Next came a lively debate, titled this House believes distal bypass had bypassed the person with diabetes. Professor Peter Stonebridge (Consultant Vascular Surgeon, Dundee) took the affirmative position and held that while intervention by a vascular surgeon can salvage ischaemic diabetic feet that would otherwise undergo amputation, this result is far from guaranteed. Professor Cliff Shearman (Consultant Vascular Surgeon, Southampton) took the negative position, saying that if we really want to make a difference in amputation rates, revascularisation is the key and failures in achieving reductions (Moxey et al, 2010) are unacceptable and contra to national guidance.

The final session was opened by Dr Young, who discussed why inpatient diabetic foot care is not only a hospital issue. He held that the referral pathway for the diabetic foot needs to start in the emergency department and include the appropriate onward referral through to appropriate follow-up in the community setting. 

Dr John McKnight (Consultant Physician, Edinburgh) spoke next on the work of the Scottish Diabetes Group. He said that Managed Clinical Networks will be the key to delivery of the Diabetes Action Plan 2010 (Scottish Government, 2010), and that the Scottish diabetes care systems are driving new data that allows for the provision of better care for people with diabetes. Dr McKnight was joined by Duncan Stang (National Diabetes Foot Coordinator, Scotland), who highlighted the work of the Foot Action Group and launched the FRAME website  (a full report on this can be found on page 116 of this issue of The Diabetic Foot Journal).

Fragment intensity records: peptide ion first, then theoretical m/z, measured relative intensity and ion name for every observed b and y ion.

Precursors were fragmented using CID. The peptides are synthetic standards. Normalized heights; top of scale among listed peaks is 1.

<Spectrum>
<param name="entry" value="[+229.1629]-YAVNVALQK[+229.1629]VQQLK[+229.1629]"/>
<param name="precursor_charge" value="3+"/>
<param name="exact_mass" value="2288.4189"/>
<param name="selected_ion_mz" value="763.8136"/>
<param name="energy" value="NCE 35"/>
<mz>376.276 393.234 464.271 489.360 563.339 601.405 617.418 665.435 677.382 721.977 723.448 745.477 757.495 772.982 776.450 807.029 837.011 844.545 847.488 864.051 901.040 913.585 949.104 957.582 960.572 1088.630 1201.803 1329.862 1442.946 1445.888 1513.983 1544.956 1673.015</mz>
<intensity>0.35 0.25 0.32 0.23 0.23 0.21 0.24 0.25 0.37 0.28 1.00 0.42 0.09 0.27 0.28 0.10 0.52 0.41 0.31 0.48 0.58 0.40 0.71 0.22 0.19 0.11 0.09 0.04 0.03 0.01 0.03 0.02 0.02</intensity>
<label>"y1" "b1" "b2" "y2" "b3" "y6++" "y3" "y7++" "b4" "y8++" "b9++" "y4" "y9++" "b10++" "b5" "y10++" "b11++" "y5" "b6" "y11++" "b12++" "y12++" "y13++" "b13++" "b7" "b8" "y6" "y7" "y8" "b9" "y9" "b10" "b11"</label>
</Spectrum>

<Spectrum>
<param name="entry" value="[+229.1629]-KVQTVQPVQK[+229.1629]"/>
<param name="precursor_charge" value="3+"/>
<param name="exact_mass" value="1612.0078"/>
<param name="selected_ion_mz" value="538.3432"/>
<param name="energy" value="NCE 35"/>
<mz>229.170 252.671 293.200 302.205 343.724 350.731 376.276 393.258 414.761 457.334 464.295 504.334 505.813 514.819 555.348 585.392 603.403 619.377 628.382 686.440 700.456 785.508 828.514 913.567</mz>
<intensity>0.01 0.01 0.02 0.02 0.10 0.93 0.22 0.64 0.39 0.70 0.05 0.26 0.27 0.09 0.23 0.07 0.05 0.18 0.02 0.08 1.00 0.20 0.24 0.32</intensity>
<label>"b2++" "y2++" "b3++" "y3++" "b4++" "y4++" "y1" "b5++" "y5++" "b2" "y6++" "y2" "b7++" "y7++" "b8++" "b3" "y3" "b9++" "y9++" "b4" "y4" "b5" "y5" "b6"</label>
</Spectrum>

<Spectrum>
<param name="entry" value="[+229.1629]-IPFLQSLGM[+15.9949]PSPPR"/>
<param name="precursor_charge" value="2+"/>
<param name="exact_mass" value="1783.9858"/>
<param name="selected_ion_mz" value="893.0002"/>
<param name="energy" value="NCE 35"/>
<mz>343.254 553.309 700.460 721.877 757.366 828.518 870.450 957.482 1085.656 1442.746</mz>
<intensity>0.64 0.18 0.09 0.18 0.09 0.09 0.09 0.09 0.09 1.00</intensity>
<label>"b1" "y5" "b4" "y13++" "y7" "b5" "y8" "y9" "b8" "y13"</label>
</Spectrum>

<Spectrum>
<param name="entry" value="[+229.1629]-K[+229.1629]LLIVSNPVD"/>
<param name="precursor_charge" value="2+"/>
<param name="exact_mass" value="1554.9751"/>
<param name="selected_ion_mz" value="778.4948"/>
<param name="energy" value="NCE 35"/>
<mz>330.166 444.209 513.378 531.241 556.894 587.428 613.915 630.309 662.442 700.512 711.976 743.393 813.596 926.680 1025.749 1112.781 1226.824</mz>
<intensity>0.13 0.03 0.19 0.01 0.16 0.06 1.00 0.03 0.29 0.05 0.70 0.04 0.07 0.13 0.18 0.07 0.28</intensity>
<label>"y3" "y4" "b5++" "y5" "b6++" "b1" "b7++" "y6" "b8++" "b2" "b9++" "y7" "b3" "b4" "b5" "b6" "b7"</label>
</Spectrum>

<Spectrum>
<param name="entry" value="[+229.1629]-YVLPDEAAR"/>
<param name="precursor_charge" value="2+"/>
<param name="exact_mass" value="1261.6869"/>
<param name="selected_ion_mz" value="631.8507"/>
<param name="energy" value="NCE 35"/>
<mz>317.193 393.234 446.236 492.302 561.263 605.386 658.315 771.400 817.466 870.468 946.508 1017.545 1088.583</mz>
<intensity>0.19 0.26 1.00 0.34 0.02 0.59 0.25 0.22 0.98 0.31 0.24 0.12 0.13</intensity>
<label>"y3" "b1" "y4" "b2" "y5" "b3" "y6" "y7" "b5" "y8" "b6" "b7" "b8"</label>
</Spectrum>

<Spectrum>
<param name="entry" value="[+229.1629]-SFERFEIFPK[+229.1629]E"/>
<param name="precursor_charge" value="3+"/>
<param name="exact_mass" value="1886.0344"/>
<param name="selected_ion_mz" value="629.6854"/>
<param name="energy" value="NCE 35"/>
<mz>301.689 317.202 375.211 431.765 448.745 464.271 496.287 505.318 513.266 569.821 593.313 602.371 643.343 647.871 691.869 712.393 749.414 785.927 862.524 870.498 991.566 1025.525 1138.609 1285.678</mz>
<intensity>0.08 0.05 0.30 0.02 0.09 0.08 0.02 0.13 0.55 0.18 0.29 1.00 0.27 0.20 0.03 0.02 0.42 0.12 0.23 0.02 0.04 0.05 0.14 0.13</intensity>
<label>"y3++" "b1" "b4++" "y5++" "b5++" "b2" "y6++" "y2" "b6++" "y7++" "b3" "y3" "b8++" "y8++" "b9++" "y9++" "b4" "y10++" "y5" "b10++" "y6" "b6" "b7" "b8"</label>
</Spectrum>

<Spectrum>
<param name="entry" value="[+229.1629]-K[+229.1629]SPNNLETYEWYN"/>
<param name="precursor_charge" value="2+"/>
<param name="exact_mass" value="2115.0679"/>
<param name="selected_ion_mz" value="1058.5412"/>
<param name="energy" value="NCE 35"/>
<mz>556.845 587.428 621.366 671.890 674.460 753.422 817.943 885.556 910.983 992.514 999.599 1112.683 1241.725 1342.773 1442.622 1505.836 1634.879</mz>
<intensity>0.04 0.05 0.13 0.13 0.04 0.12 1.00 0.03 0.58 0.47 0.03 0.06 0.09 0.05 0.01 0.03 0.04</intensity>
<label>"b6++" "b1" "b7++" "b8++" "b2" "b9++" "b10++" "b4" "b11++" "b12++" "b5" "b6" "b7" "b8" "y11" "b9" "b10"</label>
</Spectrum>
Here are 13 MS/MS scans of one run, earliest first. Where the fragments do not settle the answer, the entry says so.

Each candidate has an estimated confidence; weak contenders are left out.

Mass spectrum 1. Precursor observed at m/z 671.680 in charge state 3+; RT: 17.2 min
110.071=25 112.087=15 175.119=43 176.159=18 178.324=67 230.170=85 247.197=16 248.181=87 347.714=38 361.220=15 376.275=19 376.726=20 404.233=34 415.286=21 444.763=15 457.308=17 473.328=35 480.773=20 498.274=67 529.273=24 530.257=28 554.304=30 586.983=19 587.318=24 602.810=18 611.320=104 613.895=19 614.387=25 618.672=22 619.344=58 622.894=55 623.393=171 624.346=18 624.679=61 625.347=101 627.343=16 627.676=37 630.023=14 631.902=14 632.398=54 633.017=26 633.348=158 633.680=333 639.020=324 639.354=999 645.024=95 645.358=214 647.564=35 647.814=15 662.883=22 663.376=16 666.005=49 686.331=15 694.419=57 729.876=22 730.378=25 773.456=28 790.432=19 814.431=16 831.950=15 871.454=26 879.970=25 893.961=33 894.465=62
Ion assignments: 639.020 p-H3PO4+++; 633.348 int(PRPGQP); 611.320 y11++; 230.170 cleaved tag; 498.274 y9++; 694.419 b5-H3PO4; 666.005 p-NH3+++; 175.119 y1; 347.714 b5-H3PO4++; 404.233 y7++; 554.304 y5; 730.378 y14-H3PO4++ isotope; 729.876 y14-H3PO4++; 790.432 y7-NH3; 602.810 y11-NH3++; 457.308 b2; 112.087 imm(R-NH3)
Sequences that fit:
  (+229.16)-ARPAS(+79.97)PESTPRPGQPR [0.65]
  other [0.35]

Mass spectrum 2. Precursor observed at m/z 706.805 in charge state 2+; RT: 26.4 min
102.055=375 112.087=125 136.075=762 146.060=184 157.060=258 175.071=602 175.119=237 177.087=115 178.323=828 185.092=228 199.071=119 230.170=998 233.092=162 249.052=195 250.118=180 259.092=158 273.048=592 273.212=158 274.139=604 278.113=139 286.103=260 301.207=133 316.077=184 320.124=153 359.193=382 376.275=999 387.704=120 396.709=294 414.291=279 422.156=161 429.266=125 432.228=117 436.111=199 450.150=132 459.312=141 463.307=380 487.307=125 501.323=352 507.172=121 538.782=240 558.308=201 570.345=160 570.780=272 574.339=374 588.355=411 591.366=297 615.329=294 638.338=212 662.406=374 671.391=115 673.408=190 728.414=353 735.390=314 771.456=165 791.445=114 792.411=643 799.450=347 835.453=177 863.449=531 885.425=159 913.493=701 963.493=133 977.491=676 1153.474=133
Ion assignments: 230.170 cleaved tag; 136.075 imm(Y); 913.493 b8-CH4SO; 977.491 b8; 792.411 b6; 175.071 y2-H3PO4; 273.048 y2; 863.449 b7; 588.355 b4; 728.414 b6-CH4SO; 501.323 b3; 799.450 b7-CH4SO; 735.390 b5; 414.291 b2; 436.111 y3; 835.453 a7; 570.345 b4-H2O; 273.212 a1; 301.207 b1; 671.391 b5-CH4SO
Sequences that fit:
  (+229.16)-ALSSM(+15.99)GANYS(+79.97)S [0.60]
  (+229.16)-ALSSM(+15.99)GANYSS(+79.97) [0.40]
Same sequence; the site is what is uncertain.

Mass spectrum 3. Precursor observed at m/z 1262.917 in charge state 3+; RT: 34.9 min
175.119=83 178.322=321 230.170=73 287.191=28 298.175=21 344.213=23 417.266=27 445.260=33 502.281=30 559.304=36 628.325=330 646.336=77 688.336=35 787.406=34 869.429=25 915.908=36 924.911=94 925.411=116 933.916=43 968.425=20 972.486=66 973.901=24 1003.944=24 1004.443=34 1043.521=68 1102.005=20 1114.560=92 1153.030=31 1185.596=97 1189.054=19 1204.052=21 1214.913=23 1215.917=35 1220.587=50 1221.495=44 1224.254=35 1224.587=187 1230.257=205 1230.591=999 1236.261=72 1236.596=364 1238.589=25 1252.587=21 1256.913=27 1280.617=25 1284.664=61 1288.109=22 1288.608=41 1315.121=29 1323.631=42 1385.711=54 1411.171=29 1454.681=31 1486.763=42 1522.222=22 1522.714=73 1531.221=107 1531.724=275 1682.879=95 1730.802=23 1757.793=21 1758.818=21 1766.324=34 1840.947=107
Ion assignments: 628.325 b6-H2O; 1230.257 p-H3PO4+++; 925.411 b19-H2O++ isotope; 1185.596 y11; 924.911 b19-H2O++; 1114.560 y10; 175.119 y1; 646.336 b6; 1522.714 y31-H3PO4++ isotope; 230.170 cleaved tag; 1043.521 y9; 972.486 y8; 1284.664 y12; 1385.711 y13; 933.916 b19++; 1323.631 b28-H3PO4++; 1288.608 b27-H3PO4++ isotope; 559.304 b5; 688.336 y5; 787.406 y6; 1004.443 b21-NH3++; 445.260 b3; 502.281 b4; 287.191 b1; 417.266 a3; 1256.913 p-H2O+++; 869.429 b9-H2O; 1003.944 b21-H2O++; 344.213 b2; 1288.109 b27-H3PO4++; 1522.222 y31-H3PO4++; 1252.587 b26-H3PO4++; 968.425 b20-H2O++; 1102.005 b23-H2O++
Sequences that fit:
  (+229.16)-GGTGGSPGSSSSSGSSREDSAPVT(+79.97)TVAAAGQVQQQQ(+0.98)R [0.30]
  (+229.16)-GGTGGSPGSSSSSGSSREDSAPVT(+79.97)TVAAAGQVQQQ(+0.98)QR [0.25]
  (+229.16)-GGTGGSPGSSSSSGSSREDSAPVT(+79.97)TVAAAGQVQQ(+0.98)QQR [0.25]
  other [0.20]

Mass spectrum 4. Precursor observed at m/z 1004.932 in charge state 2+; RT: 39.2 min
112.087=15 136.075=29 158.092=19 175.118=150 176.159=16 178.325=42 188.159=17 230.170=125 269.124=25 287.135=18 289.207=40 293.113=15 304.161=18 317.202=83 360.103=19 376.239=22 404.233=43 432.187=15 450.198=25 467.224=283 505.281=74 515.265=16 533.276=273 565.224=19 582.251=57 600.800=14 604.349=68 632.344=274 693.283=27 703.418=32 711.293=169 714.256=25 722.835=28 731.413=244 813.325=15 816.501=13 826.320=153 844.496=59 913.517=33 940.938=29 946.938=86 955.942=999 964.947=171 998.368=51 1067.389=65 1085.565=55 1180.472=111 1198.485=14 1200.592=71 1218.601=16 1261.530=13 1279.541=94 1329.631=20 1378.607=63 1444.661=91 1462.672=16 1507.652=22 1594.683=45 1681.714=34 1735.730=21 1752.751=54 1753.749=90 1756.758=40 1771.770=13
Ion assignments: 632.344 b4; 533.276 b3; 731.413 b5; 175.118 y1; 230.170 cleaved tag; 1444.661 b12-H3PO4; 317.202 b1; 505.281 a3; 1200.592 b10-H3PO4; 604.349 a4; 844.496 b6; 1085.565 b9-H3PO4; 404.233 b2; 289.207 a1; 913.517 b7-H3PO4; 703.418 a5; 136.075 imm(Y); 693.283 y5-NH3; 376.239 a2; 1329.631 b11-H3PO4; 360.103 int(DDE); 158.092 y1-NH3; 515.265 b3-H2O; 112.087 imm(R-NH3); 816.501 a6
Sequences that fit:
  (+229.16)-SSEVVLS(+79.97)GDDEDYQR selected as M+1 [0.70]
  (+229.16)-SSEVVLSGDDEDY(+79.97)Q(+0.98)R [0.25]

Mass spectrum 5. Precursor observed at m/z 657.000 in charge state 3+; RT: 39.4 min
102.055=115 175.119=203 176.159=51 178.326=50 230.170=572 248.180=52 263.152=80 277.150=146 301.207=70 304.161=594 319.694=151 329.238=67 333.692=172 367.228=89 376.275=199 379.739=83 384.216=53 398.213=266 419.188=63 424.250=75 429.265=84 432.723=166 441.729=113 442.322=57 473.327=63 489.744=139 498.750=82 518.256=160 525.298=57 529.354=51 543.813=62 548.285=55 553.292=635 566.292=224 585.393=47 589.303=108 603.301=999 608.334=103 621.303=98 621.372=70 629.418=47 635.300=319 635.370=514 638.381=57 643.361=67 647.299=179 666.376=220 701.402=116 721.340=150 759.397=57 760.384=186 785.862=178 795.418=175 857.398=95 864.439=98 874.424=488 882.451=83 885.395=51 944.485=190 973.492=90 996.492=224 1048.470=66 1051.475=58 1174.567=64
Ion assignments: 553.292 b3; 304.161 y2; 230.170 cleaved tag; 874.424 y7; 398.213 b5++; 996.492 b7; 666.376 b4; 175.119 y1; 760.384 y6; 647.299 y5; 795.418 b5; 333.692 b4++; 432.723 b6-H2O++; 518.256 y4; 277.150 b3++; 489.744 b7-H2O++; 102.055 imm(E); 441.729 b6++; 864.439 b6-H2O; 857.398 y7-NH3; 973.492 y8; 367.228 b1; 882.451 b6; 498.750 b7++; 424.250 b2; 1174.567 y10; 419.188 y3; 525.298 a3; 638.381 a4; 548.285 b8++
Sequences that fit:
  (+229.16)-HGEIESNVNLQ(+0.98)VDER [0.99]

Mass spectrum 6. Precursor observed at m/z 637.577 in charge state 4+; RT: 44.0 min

Boyko EJ, Ahroni JH, Smith DG, Davignon D (1996) Increased mortality associated with diabetic foot ulcer. Diabet Med 13: 967–72
Edmonds ME, Blundell MP, Morris ME et al (1986) Improved survival of the diabetic foot: the role of a specialized foot clinic. Q J Med 60: 763–71
Leese GP, Reid F, Green V et al (2006) Stratification of foot ulcer risk in patients with diabetes a population-based study. Int J Clin Prac 60: 541–5
Leese GP, Cochrane L, Mackie AD et al (2011) Measuring the accuracy of different ways to identify the ‘at risk’ foot in routine clinical practice. Diabet Med 28: 747–54
Moxey PW, Hofman D, Hinchliffe RJ et al (2010) Epidemiological study of lower limb amputation in England between 2003 and 2008. Br J Surg 97: 1348–53
Scottish Government (2010) Diabetes Action Plan 2010. SG, Edinburgh